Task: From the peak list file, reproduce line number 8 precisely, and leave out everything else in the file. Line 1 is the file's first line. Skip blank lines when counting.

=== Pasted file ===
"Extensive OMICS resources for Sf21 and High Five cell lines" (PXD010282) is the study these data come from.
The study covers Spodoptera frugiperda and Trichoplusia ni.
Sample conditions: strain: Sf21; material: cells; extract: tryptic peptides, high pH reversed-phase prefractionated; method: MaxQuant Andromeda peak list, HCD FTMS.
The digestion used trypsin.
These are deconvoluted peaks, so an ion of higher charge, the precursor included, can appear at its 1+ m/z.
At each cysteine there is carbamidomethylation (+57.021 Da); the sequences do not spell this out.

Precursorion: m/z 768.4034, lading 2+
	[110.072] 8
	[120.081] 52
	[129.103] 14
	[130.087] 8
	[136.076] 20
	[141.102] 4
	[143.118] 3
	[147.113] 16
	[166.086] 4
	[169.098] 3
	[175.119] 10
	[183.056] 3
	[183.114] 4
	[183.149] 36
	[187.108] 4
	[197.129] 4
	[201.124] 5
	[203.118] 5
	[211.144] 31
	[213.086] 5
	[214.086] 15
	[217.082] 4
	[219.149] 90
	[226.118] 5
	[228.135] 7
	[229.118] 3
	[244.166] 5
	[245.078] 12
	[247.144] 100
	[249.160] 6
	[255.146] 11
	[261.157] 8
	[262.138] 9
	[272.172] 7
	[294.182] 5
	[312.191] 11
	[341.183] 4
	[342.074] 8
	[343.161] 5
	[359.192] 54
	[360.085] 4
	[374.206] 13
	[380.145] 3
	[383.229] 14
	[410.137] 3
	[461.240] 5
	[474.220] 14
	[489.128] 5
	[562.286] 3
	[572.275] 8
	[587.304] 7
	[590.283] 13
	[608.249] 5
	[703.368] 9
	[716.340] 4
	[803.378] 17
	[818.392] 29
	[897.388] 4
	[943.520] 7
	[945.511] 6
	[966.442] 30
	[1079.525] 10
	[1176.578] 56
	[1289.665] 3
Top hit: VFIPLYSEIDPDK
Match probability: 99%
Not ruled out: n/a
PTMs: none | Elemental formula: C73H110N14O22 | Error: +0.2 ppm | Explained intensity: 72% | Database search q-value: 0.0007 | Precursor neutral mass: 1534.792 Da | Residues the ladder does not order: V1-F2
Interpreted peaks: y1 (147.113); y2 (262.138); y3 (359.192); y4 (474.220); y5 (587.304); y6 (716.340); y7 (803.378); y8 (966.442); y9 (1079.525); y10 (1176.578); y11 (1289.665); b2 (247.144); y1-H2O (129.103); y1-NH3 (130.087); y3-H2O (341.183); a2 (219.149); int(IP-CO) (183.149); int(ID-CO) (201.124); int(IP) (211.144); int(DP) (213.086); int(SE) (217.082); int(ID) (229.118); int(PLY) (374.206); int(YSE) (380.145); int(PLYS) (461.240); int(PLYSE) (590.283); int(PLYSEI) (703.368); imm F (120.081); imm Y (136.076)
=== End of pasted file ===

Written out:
	[110.072] 8